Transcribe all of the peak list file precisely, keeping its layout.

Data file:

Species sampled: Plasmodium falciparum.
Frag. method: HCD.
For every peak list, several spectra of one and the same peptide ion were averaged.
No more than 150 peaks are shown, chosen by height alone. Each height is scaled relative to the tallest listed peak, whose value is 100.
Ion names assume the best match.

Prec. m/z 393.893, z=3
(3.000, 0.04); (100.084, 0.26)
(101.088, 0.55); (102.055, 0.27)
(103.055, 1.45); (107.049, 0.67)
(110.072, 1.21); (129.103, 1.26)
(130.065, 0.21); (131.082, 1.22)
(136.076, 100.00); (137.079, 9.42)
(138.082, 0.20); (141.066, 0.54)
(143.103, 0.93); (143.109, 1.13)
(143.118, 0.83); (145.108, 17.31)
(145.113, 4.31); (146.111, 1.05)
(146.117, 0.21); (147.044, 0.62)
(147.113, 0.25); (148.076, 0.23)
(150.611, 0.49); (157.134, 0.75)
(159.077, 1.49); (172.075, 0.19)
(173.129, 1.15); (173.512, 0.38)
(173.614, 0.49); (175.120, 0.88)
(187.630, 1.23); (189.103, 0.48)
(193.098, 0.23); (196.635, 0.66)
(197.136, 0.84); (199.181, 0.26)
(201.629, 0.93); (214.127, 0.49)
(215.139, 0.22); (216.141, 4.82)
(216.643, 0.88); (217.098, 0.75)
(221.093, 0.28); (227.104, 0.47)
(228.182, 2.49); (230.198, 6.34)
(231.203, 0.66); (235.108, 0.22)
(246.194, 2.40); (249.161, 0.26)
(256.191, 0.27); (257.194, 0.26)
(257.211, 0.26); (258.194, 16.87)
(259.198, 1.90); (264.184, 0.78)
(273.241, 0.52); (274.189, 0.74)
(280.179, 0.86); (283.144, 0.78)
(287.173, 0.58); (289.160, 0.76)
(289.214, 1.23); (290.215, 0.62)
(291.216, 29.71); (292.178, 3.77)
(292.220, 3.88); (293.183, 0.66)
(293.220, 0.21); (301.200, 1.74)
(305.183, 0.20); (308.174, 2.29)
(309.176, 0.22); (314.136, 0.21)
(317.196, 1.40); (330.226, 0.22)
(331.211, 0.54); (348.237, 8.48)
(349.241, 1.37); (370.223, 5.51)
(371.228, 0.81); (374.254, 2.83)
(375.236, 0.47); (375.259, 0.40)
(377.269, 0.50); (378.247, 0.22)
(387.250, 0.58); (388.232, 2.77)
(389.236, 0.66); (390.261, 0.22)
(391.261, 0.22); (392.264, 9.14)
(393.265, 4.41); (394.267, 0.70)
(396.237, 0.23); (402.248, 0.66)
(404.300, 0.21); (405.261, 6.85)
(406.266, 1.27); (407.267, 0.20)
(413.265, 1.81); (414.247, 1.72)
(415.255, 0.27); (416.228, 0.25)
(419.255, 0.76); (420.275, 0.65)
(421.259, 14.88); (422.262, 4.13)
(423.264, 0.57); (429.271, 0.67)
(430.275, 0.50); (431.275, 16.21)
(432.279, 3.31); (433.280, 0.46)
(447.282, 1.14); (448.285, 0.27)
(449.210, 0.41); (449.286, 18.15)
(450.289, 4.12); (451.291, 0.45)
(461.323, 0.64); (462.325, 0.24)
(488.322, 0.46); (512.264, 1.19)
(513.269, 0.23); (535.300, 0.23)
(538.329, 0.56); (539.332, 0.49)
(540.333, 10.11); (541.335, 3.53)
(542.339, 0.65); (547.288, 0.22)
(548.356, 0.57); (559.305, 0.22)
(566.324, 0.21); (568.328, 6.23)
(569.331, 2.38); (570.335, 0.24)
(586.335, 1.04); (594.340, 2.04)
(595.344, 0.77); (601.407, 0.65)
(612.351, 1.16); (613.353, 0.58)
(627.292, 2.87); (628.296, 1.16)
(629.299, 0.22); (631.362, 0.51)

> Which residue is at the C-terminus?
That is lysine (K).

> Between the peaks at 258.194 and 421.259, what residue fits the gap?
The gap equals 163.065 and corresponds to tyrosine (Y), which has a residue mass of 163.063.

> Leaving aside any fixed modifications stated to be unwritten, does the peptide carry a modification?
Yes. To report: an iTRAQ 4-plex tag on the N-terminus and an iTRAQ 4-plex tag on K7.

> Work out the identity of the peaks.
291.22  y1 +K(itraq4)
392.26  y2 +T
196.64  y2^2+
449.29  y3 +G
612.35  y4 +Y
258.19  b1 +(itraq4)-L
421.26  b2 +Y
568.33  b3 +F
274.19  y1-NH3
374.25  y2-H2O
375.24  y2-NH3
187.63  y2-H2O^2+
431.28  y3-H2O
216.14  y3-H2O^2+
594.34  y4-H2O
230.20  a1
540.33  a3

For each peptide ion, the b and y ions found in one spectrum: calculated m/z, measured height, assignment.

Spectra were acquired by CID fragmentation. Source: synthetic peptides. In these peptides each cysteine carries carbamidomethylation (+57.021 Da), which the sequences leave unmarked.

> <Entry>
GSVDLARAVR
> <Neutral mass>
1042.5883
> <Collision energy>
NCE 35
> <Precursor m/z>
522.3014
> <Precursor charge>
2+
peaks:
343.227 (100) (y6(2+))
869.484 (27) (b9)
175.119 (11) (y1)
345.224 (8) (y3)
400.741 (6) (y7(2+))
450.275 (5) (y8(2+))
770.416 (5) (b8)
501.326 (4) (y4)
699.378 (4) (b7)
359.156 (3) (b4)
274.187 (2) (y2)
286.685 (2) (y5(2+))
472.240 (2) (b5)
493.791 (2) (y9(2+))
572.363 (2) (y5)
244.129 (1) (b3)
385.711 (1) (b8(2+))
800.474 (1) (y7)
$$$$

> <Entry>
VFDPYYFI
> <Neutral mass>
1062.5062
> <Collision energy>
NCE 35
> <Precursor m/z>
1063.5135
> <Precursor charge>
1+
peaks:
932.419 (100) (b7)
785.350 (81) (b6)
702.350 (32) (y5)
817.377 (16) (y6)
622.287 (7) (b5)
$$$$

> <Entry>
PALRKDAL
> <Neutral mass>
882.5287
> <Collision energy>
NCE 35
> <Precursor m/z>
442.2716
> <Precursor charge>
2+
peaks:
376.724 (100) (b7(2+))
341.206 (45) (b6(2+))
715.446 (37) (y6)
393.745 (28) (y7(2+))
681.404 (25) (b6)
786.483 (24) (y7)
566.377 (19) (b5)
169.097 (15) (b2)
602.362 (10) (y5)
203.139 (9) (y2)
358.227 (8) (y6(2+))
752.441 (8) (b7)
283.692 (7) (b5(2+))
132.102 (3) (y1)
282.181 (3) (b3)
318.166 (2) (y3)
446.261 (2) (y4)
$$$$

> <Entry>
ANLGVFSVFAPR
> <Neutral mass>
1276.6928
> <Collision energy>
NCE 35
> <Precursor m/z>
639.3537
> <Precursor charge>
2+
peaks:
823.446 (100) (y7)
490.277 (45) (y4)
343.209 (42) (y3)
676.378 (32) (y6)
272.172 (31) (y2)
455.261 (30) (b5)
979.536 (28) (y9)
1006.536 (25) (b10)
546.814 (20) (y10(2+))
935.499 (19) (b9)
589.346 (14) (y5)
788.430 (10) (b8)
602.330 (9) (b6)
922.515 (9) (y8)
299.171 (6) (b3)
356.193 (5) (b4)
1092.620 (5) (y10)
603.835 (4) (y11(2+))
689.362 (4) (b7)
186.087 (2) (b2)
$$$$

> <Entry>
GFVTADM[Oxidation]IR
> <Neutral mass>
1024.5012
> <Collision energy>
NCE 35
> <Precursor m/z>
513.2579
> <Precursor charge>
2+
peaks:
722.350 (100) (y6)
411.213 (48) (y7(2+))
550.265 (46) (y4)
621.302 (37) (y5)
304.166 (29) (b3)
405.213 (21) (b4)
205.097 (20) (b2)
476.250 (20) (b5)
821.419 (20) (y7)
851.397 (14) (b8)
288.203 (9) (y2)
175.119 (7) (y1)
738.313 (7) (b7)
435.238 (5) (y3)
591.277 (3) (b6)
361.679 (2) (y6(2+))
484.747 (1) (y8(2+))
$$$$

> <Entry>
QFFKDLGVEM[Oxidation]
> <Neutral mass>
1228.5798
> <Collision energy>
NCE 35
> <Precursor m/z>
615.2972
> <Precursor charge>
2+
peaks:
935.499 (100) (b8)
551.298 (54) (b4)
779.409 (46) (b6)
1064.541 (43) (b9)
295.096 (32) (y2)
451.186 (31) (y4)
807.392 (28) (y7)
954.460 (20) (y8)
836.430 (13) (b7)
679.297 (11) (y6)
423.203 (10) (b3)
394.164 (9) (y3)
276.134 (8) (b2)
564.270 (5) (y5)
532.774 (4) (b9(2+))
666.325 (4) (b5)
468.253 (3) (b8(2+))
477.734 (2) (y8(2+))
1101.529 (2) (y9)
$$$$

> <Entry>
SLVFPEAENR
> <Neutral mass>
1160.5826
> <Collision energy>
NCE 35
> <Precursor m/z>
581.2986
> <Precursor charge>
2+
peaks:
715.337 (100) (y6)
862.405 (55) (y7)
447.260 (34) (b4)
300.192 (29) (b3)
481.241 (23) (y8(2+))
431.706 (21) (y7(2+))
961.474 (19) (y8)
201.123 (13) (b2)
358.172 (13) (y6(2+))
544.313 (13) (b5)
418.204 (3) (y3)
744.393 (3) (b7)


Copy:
Species sampled: Plasmodium falciparum.
Frag. method: HCD.
For every peak list, several spectra of one and the same peptide ion were averaged.
No more than 150 peaks are shown, chosen by height alone. Each height is scaled relative to the tallest listed peak, whose value is 100.
Ion names assume the best match.

Prec. m/z 393.893, z=3
(3.000, 0.04); (100.084, 0.26)
(101.088, 0.55); (102.055, 0.27)
(103.055, 1.45); (107.049, 0.67)
(110.072, 1.21); (129.103, 1.26)
(130.065, 0.21); (131.082, 1.22)
(136.076, 100.00); (137.079, 9.42)
(138.082, 0.20); (141.066, 0.54)
(143.103, 0.93); (143.109, 1.13)
(143.118, 0.83); (145.108, 17.31)
(145.113, 4.31); (146.111, 1.05)
(146.117, 0.21); (147.044, 0.62)
(147.113, 0.25); (148.076, 0.23)
(150.611, 0.49); (157.134, 0.75)
(159.077, 1.49); (172.075, 0.19)
(173.129, 1.15); (173.512, 0.38)
(173.614, 0.49); (175.120, 0.88)
(187.630, 1.23); (189.103, 0.48)
(193.098, 0.23); (196.635, 0.66)
(197.136, 0.84); (199.181, 0.26)
(201.629, 0.93); (214.127, 0.49)
(215.139, 0.22); (216.141, 4.82)
(216.643, 0.88); (217.098, 0.75)
(221.093, 0.28); (227.104, 0.47)
(228.182, 2.49); (230.198, 6.34)
(231.203, 0.66); (235.108, 0.22)
(246.194, 2.40); (249.161, 0.26)
(256.191, 0.27); (257.194, 0.26)
(257.211, 0.26); (258.194, 16.87)
(259.198, 1.90); (264.184, 0.78)
(273.241, 0.52); (274.189, 0.74)
(280.179, 0.86); (283.144, 0.78)
(287.173, 0.58); (289.160, 0.76)
(289.214, 1.23); (290.215, 0.62)
(291.216, 29.71); (292.178, 3.77)
(292.220, 3.88); (293.183, 0.66)
(293.220, 0.21); (301.200, 1.74)
(305.183, 0.20); (308.174, 2.29)
(309.176, 0.22); (314.136, 0.21)
(317.196, 1.40); (330.226, 0.22)
(331.211, 0.54); (348.237, 8.48)
(349.241, 1.37); (370.223, 5.51)
(371.228, 0.81); (374.254, 2.83)
(375.236, 0.47); (375.259, 0.40)
(377.269, 0.50); (378.247, 0.22)
(387.250, 0.58); (388.232, 2.77)
(389.236, 0.66); (390.261, 0.22)
(391.261, 0.22); (392.264, 9.14)
(393.265, 4.41); (394.267, 0.70)
(396.237, 0.23); (402.248, 0.66)
(404.300, 0.21); (405.261, 6.85)
(406.266, 1.27); (407.267, 0.20)
(413.265, 1.81); (414.247, 1.72)
(415.255, 0.27); (416.228, 0.25)
(419.255, 0.76); (420.275, 0.65)
(421.259, 14.88); (422.262, 4.13)
(423.264, 0.57); (429.271, 0.67)
(430.275, 0.50); (431.275, 16.21)
(432.279, 3.31); (433.280, 0.46)
(447.282, 1.14); (448.285, 0.27)
(449.210, 0.41); (449.286, 18.15)
(450.289, 4.12); (451.291, 0.45)
(461.323, 0.64); (462.325, 0.24)
(488.322, 0.46); (512.264, 1.19)
(513.269, 0.23); (535.300, 0.23)
(538.329, 0.56); (539.332, 0.49)
(540.333, 10.11); (541.335, 3.53)
(542.339, 0.65); (547.288, 0.22)
(548.356, 0.57); (559.305, 0.22)
(566.324, 0.21); (568.328, 6.23)
(569.331, 2.38); (570.335, 0.24)
(586.335, 1.04); (594.340, 2.04)
(595.344, 0.77); (601.407, 0.65)
(612.351, 1.16); (613.353, 0.58)
(627.292, 2.87); (628.296, 1.16)
(629.299, 0.22); (631.362, 0.51)

> Which residue is at the C-terminus?
That is lysine (K).

> Between the peaks at 258.194 and 421.259, what residue fits the gap?
The gap equals 163.065 and corresponds to tyrosine (Y), which has a residue mass of 163.063.

> Leaving aside any fixed modifications stated to be unwritten, does the peptide carry a modification?
Yes. To report: an iTRAQ 4-plex tag on the N-terminus and an iTRAQ 4-plex tag on K7.

> Work out the identity of the peaks.
291.22  y1 +K(itraq4)
392.26  y2 +T
196.64  y2^2+
449.29  y3 +G
612.35  y4 +Y
258.19  b1 +(itraq4)-L
421.26  b2 +Y
568.33  b3 +F
274.19  y1-NH3
374.25  y2-H2O
375.24  y2-NH3
187.63  y2-H2O^2+
431.28  y3-H2O
216.14  y3-H2O^2+
594.34  y4-H2O
230.20  a1
540.33  a3

For each peptide ion, the b and y ions found in one spectrum: calculated m/z, measured height, assignment.

Spectra were acquired by CID fragmentation. Source: synthetic peptides. In these peptides each cysteine carries carbamidomethylation (+57.021 Da), which the sequences leave unmarked.

> <Entry>
GSVDLARAVR
> <Neutral mass>
1042.5883
> <Collision energy>
NCE 35
> <Precursor m/z>
522.3014
> <Precursor charge>
2+
peaks:
343.227 (100) (y6(2+))
869.484 (27) (b9)
175.119 (11) (y1)
345.224 (8) (y3)
400.741 (6) (y7(2+))
450.275 (5) (y8(2+))
770.416 (5) (b8)
501.326 (4) (y4)
699.378 (4) (b7)
359.156 (3) (b4)
274.187 (2) (y2)
286.685 (2) (y5(2+))
472.240 (2) (b5)
493.791 (2) (y9(2+))
572.363 (2) (y5)
244.129 (1) (b3)
385.711 (1) (b8(2+))
800.474 (1) (y7)
$$$$

> <Entry>
VFDPYYFI
> <Neutral mass>
1062.5062
> <Collision energy>
NCE 35
> <Precursor m/z>
1063.5135
> <Precursor charge>
1+
peaks:
932.419 (100) (b7)
785.350 (81) (b6)
702.350 (32) (y5)
817.377 (16) (y6)
622.287 (7) (b5)
$$$$

> <Entry>
PALRKDAL
> <Neutral mass>
882.5287
> <Collision energy>
NCE 35
> <Precursor m/z>
442.2716
> <Precursor charge>
2+
peaks:
376.724 (100) (b7(2+))
341.206 (45) (b6(2+))
715.446 (37) (y6)
393.745 (28) (y7(2+))
681.404 (25) (b6)
786.483 (24) (y7)
566.377 (19) (b5)
169.097 (15) (b2)
602.362 (10) (y5)
203.139 (9) (y2)
358.227 (8) (y6(2+))
752.441 (8) (b7)
283.692 (7) (b5(2+))
132.102 (3) (y1)
282.181 (3) (b3)
318.166 (2) (y3)
446.261 (2) (y4)
$$$$

> <Entry>
ANLGVFSVFAPR
> <Neutral mass>
1276.6928
> <Collision energy>
NCE 35
> <Precursor m/z>
639.3537
> <Precursor charge>
2+
peaks:
823.446 (100) (y7)
490.277 (45) (y4)
343.209 (42) (y3)
676.378 (32) (y6)
272.172 (31) (y2)
455.261 (30) (b5)
979.536 (28) (y9)
1006.536 (25) (b10)
546.814 (20) (y10(2+))
935.499 (19) (b9)
589.346 (14) (y5)
788.430 (10) (b8)
602.330 (9) (b6)
922.515 (9) (y8)
299.171 (6) (b3)
356.193 (5) (b4)
1092.620 (5) (y10)
603.835 (4) (y11(2+))
689.362 (4) (b7)
186.087 (2) (b2)
$$$$

> <Entry>
GFVTADM[Oxidation]IR
> <Neutral mass>
1024.5012
> <Collision energy>
NCE 35
> <Precursor m/z>
513.2579
> <Precursor charge>
2+
peaks:
722.350 (100) (y6)
411.213 (48) (y7(2+))
550.265 (46) (y4)
621.302 (37) (y5)
304.166 (29) (b3)
405.213 (21) (b4)
205.097 (20) (b2)
476.250 (20) (b5)
821.419 (20) (y7)
851.397 (14) (b8)
288.203 (9) (y2)
175.119 (7) (y1)
738.313 (7) (b7)
435.238 (5) (y3)
591.277 (3) (b6)
361.679 (2) (y6(2+))
484.747 (1) (y8(2+))
$$$$

> <Entry>
QFFKDLGVEM[Oxidation]
> <Neutral mass>
1228.5798
> <Collision energy>
NCE 35
> <Precursor m/z>
615.2972
> <Precursor charge>
2+
peaks:
935.499 (100) (b8)
551.298 (54) (b4)
779.409 (46) (b6)
1064.541 (43) (b9)
295.096 (32) (y2)
451.186 (31) (y4)
807.392 (28) (y7)
954.460 (20) (y8)
836.430 (13) (b7)
679.297 (11) (y6)
423.203 (10) (b3)
394.164 (9) (y3)
276.134 (8) (b2)
564.270 (5) (y5)
532.774 (4) (b9(2+))
666.325 (4) (b5)
468.253 (3) (b8(2+))
477.734 (2) (y8(2+))
1101.529 (2) (y9)
$$$$

> <Entry>
SLVFPEAENR
> <Neutral mass>
1160.5826
> <Collision energy>
NCE 35
> <Precursor m/z>
581.2986
> <Precursor charge>
2+
peaks:
715.337 (100) (y6)
862.405 (55) (y7)
447.260 (34) (b4)
300.192 (29) (b3)
481.241 (23) (y8(2+))
431.706 (21) (y7(2+))
961.474 (19) (y8)
201.123 (13) (b2)
358.172 (13) (y6(2+))
544.313 (13) (b5)
418.204 (3) (y3)
744.393 (3) (b7)